Redefining Success: Connecting With What Matters Most

Today, we live in such a fast paced consumer driven society. Much of the time, people are motivated by “success.” In order to be successful, society often defines success as having more “things.” For example, success may be defined as a bigger house, expensive car, fine jewelry, etc. In other words, having “more stuff” is deemed the epitome of all things successful.

And with all that “success” comes all the stress and health problems that occur as a result of working ourselves literally to death. In particular, in order to achieve all that “success,” long hours must be part of the daily regimen. These long hours coupled with stress can have far-reaching consequences such as heart disease, cancer, insomnia, etc.

People do need to work in order to pay the bills, right? Surely, there are the essentials such as food, shelter, etc. Yet, do people really need all that nonessential stuff that supposedly brings more happiness? Is that fancy new car really worth the price? And I’m not talking price in terms of dollars. Likewise, do we need to wine and dine at the finest restaurants that money can buy? Do we need all the latest and greatest gadgets whether we can afford them or not? Do we need the biggest house in the neighborhood? Is all that stuff worth the negative consequences such as loss of family time, spiritual time, connecting with nature, etc.?

Furthermore, how does all that consumerism impact our planet? Are we just going to recycle all of it without any effect on our environment? Has much thought been given to that? Don’t forget we can’t take all that stuff with us! In addition, is this consumerism sending the right message to the next generation? Do we teach kids that spending money is essential to their happiness? Will they love you less if they don’t get those expensive sneakers? Well if so, they will get over it!!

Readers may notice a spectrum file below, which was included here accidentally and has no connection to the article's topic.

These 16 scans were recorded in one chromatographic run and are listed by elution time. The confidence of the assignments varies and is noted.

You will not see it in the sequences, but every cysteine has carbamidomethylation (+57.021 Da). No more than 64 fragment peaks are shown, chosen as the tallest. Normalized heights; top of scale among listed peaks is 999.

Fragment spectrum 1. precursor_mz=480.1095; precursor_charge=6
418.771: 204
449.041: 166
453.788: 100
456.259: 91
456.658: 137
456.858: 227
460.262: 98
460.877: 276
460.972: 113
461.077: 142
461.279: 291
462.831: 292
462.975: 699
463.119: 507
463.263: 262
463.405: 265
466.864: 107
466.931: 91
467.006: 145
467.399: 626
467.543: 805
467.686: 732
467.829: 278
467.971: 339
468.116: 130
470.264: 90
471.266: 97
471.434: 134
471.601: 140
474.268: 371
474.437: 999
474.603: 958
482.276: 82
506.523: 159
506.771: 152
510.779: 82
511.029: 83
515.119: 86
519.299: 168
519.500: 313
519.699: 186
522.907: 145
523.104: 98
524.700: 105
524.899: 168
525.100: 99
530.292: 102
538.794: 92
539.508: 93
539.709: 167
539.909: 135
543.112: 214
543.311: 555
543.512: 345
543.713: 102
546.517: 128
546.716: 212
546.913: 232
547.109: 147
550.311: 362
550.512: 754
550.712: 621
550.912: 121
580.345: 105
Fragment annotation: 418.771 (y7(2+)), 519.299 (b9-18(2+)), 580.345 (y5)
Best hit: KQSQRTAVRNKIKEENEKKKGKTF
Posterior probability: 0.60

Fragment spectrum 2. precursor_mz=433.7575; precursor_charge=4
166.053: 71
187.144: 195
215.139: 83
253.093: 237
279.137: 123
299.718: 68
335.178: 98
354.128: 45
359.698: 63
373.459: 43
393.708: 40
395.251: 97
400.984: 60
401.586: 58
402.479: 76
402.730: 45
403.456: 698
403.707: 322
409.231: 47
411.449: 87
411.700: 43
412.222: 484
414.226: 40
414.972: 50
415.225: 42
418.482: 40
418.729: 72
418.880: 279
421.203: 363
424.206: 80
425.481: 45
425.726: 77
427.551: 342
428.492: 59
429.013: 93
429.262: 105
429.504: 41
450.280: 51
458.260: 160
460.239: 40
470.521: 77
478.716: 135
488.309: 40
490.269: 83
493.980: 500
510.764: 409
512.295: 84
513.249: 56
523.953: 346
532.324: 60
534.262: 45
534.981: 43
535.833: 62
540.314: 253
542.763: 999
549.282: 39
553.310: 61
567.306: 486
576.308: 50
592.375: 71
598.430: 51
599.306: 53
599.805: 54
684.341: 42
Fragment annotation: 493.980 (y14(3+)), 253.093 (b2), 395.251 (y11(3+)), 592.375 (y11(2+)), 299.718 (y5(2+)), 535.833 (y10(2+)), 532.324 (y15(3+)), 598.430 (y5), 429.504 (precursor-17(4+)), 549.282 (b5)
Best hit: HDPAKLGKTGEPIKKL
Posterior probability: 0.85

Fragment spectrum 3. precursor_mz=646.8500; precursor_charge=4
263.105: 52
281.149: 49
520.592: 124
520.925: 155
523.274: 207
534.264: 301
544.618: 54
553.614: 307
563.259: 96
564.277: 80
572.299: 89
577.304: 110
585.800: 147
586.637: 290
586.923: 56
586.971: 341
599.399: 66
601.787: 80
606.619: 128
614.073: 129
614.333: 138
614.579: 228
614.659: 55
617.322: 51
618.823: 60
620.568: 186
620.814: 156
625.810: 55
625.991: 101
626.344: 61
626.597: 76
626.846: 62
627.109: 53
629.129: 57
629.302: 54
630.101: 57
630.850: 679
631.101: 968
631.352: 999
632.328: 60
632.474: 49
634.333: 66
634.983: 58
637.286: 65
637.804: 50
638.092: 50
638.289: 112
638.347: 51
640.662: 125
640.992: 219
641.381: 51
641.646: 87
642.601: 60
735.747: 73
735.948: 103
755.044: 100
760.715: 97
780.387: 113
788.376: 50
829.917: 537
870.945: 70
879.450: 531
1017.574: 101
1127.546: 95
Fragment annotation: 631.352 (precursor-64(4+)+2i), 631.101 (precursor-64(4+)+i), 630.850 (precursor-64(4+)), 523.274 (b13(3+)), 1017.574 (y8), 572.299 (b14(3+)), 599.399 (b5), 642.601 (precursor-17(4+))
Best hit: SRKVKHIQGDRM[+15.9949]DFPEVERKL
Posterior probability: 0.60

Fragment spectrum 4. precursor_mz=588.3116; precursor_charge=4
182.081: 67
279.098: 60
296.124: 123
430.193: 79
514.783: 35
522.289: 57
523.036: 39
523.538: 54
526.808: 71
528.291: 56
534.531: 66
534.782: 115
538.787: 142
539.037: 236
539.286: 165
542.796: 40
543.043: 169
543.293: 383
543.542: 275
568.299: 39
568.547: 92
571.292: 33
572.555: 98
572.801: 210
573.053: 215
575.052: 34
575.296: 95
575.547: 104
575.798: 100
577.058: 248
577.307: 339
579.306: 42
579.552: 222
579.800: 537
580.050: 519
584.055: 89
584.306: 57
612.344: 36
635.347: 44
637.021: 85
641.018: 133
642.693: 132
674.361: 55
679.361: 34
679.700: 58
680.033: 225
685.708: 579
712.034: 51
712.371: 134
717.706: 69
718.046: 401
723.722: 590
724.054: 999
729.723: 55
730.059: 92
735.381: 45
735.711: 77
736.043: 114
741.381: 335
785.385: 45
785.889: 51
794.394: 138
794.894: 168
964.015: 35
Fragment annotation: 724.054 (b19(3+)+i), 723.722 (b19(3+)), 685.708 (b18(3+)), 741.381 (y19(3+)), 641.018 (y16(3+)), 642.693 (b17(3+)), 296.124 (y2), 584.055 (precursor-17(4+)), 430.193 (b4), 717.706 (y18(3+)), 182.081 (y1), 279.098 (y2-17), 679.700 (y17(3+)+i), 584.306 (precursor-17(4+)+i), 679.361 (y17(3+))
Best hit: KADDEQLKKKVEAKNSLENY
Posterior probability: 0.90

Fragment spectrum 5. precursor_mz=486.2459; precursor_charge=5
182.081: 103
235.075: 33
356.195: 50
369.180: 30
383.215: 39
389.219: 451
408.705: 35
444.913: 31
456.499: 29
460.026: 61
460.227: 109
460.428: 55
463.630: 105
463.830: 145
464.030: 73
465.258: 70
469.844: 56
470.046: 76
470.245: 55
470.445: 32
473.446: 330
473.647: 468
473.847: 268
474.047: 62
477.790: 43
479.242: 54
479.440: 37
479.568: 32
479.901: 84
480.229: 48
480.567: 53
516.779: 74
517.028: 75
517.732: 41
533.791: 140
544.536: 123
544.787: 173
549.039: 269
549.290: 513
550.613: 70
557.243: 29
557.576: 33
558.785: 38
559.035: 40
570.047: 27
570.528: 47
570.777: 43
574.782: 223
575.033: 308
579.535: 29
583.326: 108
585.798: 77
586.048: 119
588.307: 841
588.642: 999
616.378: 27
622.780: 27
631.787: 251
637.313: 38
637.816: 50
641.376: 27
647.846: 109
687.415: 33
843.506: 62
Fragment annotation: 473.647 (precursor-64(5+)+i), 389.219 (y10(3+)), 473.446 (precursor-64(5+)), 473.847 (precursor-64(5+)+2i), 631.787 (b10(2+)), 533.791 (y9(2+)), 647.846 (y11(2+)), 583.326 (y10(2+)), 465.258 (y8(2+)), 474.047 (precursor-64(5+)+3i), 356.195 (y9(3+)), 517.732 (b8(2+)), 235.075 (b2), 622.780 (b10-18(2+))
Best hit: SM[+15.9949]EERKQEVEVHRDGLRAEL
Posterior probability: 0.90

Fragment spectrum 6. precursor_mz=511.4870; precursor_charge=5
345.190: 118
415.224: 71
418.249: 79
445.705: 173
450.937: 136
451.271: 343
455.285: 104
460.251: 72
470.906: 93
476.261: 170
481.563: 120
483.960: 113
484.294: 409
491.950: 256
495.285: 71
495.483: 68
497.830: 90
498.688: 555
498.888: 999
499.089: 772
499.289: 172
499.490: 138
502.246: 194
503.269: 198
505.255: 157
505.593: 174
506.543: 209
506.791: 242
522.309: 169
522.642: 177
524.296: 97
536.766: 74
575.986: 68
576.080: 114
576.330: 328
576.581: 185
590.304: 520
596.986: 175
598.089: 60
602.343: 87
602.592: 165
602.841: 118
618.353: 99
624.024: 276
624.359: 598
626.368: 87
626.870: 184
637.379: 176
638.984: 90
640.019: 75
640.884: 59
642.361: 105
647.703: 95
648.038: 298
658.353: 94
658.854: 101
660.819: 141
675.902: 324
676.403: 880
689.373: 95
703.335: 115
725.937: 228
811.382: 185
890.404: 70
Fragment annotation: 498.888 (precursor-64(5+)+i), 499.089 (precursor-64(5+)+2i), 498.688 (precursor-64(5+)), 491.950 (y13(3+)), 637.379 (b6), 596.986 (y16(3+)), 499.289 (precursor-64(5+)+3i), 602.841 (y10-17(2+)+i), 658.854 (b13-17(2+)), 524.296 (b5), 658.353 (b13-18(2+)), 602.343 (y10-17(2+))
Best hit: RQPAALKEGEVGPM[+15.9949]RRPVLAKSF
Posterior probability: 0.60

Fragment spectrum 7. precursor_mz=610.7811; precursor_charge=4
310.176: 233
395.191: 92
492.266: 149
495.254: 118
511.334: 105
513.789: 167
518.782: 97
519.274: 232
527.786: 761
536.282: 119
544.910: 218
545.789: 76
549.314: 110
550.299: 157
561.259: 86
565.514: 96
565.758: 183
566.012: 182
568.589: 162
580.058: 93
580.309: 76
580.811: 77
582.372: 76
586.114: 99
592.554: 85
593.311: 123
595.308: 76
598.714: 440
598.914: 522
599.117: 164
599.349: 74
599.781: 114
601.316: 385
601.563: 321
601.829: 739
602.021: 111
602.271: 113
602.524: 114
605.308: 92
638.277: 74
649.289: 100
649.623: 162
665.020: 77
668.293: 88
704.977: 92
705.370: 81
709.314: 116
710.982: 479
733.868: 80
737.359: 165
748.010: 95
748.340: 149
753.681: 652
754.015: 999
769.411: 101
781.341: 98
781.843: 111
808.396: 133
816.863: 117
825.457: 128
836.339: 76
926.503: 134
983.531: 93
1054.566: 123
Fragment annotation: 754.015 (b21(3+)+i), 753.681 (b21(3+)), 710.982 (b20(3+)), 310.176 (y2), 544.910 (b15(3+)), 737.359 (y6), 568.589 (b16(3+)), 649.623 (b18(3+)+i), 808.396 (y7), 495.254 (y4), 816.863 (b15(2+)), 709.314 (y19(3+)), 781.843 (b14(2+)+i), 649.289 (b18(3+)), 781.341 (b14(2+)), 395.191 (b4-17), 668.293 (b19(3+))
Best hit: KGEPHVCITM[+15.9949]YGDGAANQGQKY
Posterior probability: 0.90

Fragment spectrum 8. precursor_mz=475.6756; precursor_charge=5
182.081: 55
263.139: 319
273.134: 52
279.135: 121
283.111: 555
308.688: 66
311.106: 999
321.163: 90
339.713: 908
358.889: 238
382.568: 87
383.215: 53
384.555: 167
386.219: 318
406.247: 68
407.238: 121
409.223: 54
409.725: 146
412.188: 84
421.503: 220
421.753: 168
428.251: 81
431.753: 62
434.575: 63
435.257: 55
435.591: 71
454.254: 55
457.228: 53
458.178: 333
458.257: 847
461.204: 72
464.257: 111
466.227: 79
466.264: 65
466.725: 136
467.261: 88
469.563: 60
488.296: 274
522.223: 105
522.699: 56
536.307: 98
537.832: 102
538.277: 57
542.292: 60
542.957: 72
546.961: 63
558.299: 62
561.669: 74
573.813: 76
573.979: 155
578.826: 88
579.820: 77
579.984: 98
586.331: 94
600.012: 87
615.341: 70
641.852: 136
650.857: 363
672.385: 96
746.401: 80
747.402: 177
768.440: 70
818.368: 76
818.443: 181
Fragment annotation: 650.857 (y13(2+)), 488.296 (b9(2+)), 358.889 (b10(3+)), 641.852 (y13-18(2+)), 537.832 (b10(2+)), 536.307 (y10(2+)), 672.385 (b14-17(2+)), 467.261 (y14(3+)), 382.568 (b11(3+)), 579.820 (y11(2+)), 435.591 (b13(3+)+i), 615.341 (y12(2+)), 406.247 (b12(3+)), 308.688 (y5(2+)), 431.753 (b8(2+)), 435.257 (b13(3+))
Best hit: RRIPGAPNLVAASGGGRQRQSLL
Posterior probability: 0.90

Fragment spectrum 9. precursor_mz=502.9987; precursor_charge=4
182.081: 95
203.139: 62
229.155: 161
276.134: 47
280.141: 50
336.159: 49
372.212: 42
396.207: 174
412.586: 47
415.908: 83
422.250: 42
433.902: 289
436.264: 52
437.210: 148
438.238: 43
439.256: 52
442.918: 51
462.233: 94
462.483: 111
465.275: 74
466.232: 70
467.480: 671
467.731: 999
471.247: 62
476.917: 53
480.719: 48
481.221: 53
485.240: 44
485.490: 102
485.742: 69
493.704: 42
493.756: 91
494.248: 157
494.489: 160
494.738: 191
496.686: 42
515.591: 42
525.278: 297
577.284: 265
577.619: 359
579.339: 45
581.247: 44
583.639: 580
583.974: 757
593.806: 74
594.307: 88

Does society have it all wrong? By the way, we are society! Anyway, should success be defined by how much we achieve in terms of how much money one makes, position title or material possessions? Isn’t quality of life so much more important? After all, I doubt anyone can say that when they are on their way out of this world that they had only wished they worked more hours! Perhaps it’s about time that we redefine “success.”

To redefine success may be particularly difficult for men. After all, men are supposed to be the “breadwinners.” They are the ones that should climb the corporate ladder. Men often “define” themselves by their jobs. On the other hand, women often define themselves in a much broader sense. Of course there are always exceptions. Yet, it’s perfectly normal to hear about women who are stay-at-home moms. For men, there is still somewhat of a stigma attached to being a stay-at-home “dad.” So, there is a bit of a double standard. Also, most women still expect men to be the primary breadwinner.

At any rate, isn’t it about time that we take a deeper look at what is truly important? I doubt very much that we are here on this planet to only achieve in a materialistic sort of way. Why should we define success as less time with family, less spiritual time, etc? Why not live in a more purposeful way? Less bills means more quality time. When we live below our means, we have more time to contribute in a more purposeful way. Instead of being consumers, we become contributors! Think about it. When we have fewer things, we have more time to connect with each other, our planet, wildlife, etc. Life takes on a whole new meaning.

Just to point out, there is nothing at all wrong with having things. It’s just that when we live in such a consumer driven society, we lose our connection to what’s truly important in life. When we have less material possessions, we have more time to focus on broadening our understanding for “purpose.” That is, the shallowness of “things” is no longer as important in a society that thrives on meaningful connections with each other, and the environment in which we live. Finally, are we here just to consume or do we want to contribute in a meaningful way?